Rehabilitation and exercise devices of the past generally were comprised of a system of cables or belts in conjunction with a plurality of pulleys, or of chains and toothed sprockets for translating movement from the operator to a weight stack or other resistance mechanism. Such designs of the past could be used in the seated or standing position depending upon the muscle group to be exercised. Such a rehabilitation device 10 included a drive apparatus 12 utilized for permitting an operator to align the body limb to be exercised with the axis of rotation of the drive apparatus for permitting movement as is shown in FIG. 1.

The rehabilitation device 10 included a top main frame 14 and a bottom support structure 16. The top main frame was comprised of a vertical member 18 and a crossbeam member 20 which extends from the vertical member in an orthogonal direction. Also connected to the vertical member and intersecting the crossbeam member 20 at a specified distance from the vertical member was a diagonal support member 22.

At the intersection of the crossbeam member 20 and the diagonal support member 22 was a rotary mechanism 24 which included a range limiter device 26 having a pull pin adjustment knob 28 for limiting the rotational displacement of an actuator bar 30. The actuator bar rotated about a center axis 32 of the range limiter device 26. By manipulating the pull pin adjustment knob, the range of the actuator bar 30 could be modified for controlling the angular sector that the actuator bar could be rotated through. By limiting the range through which the actuator bar could operate, specific groups of muscles could be exercised for rehabilitation and fitness.

The actuator bar 30 carried a forearm cuff 34 and a wrist cuff 36 for positioning a limb of the operator therein. Each of the cuffs included an adhesive securing strap 38 for securing the limb during the exercise.

Connected to the base of the rotary mechanism 24 was a webbed belt or cable 40, which was circuited to run the extent of the diagonal support 22. Mounted on the top side of the diagonal support member, and adjacent to the vertical member 18 was a first pulley 42 secured by a bracket 44. The first pulley was employed for redirecting the webbed belt 40 in a vertical direction to a second pulley 46 secured to the vertical member 18 by a second bracket 48. The webbed belt passed over the second pulley and was connected to a weight stack support guide 50 by an attachment piece 52. The weight stack support guide 50 was employed for aligning and supporting an adjustable weight stack 54 which rode up and down the support guide as the actuator bar 30 was operated.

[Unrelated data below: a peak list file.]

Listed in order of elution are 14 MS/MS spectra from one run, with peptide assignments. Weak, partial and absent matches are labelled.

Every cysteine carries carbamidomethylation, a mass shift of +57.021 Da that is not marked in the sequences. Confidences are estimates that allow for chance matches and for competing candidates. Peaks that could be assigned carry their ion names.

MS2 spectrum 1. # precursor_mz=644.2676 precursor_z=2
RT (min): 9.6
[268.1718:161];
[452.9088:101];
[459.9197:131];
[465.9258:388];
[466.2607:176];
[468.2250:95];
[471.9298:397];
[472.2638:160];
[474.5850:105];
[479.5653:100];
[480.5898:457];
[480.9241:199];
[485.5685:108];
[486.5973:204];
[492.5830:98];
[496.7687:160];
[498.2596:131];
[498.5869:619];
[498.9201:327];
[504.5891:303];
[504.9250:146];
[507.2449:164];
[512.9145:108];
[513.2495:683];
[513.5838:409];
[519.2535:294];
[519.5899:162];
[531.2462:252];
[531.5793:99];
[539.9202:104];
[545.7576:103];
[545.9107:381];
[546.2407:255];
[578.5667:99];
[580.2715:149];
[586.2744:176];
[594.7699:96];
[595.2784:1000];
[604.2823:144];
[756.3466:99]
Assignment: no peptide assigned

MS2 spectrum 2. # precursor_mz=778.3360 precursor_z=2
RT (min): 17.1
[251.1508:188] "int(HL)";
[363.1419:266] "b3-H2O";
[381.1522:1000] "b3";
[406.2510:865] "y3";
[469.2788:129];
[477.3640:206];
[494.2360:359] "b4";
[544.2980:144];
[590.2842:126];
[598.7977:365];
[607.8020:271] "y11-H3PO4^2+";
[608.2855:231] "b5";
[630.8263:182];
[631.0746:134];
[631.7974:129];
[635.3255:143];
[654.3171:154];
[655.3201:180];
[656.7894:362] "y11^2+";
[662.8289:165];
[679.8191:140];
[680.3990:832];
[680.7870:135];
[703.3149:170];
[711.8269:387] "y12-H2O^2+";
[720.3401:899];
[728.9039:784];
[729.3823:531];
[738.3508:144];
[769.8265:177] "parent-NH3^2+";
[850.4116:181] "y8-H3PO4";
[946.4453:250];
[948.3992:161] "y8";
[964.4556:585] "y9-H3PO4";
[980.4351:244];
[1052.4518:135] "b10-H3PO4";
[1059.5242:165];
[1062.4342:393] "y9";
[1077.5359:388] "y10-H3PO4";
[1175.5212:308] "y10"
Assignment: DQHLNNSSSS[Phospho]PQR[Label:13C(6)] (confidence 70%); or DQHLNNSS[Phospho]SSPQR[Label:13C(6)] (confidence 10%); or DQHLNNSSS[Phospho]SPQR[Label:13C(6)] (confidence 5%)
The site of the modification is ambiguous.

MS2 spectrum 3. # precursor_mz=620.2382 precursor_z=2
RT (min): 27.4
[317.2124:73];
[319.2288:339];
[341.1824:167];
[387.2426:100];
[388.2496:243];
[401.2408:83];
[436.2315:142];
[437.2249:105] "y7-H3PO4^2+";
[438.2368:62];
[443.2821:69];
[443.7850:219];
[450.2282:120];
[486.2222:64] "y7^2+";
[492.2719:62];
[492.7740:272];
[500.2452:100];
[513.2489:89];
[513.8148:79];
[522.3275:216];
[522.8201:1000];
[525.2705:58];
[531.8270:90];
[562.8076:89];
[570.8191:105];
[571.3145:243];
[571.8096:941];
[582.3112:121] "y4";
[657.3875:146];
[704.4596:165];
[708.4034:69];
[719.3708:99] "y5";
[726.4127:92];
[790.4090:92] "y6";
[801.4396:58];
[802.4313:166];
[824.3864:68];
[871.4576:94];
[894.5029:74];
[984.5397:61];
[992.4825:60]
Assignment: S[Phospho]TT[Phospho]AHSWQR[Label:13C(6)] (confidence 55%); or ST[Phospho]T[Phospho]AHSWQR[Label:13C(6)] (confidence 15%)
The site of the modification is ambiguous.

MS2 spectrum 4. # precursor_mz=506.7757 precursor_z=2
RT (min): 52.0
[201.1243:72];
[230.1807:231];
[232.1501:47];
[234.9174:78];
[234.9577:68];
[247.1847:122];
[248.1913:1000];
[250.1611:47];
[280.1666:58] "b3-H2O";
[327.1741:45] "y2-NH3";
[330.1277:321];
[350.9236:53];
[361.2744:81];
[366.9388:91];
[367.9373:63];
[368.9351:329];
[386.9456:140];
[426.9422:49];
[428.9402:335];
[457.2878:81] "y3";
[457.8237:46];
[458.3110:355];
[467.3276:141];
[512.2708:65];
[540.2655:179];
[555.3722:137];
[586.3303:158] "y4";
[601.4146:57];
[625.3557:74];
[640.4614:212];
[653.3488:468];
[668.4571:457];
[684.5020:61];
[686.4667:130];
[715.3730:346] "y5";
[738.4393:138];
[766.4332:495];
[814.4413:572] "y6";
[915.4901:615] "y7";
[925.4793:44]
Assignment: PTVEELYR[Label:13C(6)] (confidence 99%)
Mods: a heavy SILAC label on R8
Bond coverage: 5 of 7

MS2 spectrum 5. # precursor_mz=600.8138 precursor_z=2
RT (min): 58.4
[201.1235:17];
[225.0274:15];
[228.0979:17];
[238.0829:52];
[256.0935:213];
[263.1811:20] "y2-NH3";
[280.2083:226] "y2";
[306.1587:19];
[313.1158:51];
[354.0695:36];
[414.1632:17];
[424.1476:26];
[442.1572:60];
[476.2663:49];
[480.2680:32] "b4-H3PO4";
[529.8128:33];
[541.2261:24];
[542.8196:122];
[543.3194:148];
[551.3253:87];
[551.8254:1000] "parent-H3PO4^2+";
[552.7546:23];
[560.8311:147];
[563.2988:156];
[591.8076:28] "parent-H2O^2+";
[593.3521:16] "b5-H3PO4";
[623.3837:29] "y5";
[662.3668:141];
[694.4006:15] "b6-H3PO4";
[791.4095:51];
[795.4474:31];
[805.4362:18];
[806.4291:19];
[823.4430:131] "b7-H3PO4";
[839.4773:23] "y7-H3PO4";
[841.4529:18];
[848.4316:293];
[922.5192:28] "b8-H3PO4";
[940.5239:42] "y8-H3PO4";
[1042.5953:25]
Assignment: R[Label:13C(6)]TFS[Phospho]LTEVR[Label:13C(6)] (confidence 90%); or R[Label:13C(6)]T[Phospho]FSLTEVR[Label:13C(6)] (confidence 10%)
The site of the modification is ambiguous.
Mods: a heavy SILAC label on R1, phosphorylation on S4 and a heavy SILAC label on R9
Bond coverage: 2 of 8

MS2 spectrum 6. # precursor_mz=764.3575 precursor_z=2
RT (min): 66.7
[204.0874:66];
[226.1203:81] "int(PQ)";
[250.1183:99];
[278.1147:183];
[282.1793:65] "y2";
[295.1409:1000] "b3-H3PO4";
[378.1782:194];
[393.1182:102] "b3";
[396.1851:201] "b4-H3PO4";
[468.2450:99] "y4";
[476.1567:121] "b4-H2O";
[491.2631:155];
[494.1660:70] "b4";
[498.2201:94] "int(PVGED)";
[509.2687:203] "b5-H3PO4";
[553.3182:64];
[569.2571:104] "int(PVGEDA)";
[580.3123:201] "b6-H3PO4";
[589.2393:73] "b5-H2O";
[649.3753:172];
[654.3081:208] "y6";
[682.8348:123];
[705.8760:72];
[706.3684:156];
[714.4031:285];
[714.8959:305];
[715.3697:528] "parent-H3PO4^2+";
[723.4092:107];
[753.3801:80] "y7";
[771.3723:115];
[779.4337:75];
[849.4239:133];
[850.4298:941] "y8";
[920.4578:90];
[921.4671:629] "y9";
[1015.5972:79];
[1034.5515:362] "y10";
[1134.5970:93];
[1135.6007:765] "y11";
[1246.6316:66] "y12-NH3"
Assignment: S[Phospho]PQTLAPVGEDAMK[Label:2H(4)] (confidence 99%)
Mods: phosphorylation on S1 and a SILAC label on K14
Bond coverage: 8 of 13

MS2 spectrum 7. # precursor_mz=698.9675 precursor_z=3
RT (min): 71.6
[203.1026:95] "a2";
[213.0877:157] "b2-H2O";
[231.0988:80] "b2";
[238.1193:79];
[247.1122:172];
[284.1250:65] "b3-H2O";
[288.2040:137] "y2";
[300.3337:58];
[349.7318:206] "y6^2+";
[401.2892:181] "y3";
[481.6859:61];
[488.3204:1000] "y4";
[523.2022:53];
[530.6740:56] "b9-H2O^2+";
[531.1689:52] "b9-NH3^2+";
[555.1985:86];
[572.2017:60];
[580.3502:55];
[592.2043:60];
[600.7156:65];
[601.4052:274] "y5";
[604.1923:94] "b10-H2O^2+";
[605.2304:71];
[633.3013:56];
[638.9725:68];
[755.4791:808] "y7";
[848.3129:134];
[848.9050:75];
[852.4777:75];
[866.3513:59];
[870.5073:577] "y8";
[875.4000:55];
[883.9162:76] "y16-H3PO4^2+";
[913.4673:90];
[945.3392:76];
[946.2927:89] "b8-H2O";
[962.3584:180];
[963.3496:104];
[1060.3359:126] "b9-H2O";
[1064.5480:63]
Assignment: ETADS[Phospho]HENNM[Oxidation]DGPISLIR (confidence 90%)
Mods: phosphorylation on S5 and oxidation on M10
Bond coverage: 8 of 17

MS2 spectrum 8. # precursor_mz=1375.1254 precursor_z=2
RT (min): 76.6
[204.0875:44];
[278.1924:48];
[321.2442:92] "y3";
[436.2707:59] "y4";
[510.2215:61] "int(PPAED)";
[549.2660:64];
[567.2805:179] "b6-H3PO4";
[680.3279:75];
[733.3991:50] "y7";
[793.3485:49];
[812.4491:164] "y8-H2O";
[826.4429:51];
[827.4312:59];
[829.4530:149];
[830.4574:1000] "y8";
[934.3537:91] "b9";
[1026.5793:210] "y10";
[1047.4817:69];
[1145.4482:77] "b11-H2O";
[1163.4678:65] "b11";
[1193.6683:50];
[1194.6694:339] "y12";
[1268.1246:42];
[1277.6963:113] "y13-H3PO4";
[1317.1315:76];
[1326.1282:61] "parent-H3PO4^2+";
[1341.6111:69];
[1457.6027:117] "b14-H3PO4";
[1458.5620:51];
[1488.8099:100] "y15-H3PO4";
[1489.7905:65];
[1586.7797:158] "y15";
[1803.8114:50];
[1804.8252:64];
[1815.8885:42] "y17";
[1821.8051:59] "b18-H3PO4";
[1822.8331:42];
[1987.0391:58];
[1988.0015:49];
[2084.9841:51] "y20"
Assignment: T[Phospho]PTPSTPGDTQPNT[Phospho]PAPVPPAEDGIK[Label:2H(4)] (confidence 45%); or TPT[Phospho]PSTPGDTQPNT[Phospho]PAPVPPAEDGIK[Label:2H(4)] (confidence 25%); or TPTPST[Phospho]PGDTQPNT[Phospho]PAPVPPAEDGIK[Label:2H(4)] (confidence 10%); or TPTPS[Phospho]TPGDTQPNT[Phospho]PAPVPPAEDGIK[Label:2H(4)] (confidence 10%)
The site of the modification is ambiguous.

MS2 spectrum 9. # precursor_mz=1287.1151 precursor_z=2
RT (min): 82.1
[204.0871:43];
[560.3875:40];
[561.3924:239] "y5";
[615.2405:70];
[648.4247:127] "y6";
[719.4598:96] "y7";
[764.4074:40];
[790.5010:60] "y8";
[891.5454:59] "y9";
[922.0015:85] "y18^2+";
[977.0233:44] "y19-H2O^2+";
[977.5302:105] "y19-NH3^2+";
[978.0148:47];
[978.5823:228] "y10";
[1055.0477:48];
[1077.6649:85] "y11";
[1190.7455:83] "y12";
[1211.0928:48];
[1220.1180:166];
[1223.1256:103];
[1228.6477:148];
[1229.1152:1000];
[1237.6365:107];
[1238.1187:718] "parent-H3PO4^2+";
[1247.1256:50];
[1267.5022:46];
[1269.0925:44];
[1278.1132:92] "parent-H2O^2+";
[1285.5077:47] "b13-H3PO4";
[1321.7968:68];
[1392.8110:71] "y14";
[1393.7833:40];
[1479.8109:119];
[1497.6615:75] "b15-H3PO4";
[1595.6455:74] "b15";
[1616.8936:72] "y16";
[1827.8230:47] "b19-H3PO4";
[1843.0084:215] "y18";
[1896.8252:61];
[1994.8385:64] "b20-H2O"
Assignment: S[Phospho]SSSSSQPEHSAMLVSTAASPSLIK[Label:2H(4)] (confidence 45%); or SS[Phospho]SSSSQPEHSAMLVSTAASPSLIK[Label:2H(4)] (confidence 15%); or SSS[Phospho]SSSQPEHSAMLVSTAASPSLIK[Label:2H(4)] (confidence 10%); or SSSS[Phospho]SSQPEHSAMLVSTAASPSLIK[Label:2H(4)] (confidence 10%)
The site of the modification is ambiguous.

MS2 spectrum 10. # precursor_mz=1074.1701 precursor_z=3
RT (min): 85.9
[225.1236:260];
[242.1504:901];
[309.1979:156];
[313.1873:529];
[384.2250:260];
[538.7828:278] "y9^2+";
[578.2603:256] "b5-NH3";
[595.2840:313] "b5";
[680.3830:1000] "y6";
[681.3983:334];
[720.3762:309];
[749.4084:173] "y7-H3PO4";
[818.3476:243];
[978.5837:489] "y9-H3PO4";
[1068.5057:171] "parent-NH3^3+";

The webbed belt 40 was employed for connecting the drive apparatus 12 to the adjustable weight stack 54 which served as a resistance. The support guide 50 passed through a plurality of alignment blocks 56 which served to align the support guide and provide stability to the adjustable weight stack 54.

The top main frame 14 further included a frame adjustment pin 58 and a cornerlock knob 60. The frame adjustment pin 58 was employed for adjusting the height of the top main frame on the bottom support structure 16 for aligning the operators limb with the axis of rotation of the machine. Likewise, the cornerlock knob 60 was employed for securing and stabilizing the machine by preventing the top main frame from moving about the bottom support structure. Additionally, the cornerlock knob and the frame adjustment pin would both be employed for disassembling the rehabilitation device 10.

The bottom support structure 16 included a vertical support 62 having a plurality of penetrations 64. The vertical support 62 was mounted on a broad base 66 which was employed for providing a three dimensional planar support. A plurality of angular supports 68 connected the extreme ends of the broad base 66 to the vertical support 62 for distributing the mechanical load about the broad base. During adjustment of the height of the top main frame 14 above the bottom support structure 16, one of the plurality of penetrations 64 located along the vertical support 62 was aligned with the frame adjustment pin 58 for securing the device 10 at the selected height. Once the frame adjustment pin 58 was positioned and the cornerlock knob 60 was secured, the broad base 66 supported the device 10.

Within the vertical member 18 of the top main frame 14, there was a pressurized gas cylinder or hydraulic cylinder 70 as shown in FIG. 3. The pressurized gas cylinder 70 was employed when the top main frame 14 was released or disassembled from the bottom structural support 16. During either of these procedures, the cornerlock knob 60 was loosened while the frame adjustment pin 58 was released. Under these conditions, the pressurized gas cylinder permitted the top frame member 14 including the adjustable weight stack 54 to be gradually lowered onto the bottom support structure for adjustment or disassembly.